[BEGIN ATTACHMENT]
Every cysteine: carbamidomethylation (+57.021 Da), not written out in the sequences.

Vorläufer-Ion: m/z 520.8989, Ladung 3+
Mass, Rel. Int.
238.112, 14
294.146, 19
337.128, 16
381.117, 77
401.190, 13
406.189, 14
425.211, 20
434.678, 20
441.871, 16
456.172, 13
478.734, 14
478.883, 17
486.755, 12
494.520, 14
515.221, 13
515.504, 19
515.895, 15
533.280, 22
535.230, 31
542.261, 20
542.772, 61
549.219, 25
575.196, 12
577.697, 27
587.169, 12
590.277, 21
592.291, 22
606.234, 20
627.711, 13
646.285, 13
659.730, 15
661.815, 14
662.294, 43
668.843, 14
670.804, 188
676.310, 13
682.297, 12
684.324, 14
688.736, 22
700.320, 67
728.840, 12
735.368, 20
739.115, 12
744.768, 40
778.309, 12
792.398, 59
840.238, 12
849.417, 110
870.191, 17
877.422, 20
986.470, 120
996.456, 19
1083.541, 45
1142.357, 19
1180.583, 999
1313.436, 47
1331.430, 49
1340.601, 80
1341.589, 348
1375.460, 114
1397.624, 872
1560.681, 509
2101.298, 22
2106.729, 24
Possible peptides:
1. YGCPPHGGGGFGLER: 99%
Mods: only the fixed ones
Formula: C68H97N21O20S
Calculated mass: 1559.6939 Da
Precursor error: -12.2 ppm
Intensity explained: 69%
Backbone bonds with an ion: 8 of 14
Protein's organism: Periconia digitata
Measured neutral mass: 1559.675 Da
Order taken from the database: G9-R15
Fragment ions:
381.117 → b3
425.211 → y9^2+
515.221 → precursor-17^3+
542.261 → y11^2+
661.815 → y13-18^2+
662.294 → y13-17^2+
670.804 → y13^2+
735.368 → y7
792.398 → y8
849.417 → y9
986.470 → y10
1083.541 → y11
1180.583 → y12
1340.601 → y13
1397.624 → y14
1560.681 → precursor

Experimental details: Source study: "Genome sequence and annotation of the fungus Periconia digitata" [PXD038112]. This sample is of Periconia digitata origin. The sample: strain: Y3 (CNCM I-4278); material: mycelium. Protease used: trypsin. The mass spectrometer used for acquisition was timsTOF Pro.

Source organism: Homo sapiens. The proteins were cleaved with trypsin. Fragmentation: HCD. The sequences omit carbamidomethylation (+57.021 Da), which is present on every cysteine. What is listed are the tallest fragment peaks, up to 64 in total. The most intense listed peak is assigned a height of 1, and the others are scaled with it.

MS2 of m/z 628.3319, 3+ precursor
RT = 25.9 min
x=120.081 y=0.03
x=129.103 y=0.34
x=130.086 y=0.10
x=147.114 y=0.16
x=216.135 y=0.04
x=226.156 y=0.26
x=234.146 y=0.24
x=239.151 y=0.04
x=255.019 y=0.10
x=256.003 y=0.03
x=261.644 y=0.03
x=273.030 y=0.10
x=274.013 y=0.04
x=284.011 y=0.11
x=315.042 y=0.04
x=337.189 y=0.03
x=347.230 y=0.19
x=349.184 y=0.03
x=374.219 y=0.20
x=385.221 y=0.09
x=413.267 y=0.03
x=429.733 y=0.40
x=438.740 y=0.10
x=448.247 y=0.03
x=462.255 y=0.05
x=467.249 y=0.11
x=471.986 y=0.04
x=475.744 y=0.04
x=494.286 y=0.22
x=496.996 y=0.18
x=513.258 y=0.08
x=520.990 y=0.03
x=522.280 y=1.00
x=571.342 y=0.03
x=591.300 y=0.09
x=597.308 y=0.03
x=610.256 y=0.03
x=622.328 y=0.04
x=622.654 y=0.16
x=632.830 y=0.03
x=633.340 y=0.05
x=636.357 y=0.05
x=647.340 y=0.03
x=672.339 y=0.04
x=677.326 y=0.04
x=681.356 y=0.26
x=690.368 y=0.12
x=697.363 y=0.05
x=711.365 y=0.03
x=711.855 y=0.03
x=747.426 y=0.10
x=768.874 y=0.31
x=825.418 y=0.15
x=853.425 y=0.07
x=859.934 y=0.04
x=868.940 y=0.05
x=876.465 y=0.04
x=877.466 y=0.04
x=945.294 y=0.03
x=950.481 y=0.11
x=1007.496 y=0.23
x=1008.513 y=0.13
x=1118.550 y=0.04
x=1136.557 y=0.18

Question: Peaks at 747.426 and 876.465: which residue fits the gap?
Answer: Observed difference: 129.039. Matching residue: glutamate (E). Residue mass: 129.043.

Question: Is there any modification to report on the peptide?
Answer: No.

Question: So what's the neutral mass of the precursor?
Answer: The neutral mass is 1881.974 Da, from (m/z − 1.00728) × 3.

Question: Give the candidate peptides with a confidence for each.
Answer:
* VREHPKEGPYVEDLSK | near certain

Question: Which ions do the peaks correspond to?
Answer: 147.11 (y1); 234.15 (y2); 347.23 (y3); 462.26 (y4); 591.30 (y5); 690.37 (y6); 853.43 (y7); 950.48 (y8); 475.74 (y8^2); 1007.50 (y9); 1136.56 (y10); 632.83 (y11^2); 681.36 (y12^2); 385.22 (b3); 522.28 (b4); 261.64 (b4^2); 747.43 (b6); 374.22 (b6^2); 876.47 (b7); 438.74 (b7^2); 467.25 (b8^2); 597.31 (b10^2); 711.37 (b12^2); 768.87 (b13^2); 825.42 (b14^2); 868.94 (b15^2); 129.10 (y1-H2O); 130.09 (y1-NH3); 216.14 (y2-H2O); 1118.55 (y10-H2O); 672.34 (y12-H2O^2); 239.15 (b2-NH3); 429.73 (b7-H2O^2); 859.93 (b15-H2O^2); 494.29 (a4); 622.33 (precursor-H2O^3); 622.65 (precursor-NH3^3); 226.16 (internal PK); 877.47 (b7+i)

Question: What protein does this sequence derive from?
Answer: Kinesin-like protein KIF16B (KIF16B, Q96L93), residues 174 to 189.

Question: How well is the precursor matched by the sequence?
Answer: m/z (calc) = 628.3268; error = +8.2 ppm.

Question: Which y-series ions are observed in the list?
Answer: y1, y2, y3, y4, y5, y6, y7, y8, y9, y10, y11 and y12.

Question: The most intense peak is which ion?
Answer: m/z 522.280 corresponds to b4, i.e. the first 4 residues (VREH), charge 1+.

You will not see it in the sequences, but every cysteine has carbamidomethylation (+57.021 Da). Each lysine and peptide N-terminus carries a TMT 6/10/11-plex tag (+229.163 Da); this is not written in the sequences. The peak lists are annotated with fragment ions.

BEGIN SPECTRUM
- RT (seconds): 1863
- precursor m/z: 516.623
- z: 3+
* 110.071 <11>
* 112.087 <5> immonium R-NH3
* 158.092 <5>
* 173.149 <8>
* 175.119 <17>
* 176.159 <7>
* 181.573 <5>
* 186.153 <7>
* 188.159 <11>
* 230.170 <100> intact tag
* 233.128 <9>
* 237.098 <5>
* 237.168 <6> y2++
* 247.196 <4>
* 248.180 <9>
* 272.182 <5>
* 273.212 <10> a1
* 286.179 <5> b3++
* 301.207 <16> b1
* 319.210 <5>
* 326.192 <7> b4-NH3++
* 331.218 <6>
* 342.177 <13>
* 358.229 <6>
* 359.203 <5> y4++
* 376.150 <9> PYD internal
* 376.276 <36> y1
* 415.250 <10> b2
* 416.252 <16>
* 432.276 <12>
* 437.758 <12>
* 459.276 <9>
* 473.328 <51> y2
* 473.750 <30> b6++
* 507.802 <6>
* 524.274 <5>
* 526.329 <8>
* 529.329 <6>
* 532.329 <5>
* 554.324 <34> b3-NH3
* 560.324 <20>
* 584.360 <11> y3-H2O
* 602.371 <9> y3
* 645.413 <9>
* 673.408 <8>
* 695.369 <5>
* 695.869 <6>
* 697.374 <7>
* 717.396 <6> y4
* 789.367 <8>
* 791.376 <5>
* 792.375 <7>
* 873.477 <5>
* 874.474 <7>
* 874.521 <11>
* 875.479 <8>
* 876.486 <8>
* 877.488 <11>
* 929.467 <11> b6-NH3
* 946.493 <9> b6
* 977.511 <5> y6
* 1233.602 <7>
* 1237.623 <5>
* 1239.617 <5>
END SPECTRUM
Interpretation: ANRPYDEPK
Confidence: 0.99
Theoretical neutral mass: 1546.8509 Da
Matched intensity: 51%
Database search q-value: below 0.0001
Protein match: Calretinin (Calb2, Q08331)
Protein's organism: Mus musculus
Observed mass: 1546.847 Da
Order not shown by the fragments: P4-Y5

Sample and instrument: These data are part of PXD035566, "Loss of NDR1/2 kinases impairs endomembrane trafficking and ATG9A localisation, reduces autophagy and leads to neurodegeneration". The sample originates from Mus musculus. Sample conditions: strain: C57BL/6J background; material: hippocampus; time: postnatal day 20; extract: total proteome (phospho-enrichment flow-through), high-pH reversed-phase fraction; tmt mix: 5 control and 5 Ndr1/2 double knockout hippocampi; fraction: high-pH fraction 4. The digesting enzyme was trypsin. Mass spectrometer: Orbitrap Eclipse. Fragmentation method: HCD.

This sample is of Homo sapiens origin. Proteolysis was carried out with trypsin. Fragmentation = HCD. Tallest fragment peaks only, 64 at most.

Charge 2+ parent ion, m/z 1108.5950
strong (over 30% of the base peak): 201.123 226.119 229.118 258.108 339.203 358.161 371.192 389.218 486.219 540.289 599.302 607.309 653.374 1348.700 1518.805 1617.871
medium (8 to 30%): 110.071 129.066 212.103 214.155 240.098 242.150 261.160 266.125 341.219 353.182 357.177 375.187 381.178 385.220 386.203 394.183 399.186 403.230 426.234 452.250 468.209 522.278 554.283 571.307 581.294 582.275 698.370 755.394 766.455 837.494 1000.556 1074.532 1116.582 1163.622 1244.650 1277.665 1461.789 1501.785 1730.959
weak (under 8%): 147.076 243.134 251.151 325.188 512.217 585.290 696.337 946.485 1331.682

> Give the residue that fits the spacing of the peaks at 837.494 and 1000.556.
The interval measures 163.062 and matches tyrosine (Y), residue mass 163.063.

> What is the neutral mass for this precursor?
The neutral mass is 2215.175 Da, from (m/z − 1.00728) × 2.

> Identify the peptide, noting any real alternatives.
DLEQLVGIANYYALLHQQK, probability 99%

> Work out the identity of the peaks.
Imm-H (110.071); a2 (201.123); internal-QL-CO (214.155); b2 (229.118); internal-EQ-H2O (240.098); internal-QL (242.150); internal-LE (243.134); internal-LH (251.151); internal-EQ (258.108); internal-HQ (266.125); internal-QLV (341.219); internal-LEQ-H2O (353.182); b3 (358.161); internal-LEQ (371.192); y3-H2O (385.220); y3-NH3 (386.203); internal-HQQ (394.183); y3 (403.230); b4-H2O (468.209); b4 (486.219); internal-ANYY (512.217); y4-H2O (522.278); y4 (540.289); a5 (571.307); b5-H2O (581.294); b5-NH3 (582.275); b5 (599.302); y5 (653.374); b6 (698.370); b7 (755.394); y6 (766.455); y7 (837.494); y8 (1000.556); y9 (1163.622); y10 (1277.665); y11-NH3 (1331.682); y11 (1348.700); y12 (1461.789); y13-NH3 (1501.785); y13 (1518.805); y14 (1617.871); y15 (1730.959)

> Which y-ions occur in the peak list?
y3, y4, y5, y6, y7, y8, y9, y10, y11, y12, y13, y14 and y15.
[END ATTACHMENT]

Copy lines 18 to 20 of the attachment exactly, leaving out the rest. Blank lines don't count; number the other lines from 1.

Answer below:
515.221, 13
515.504, 19
515.895, 15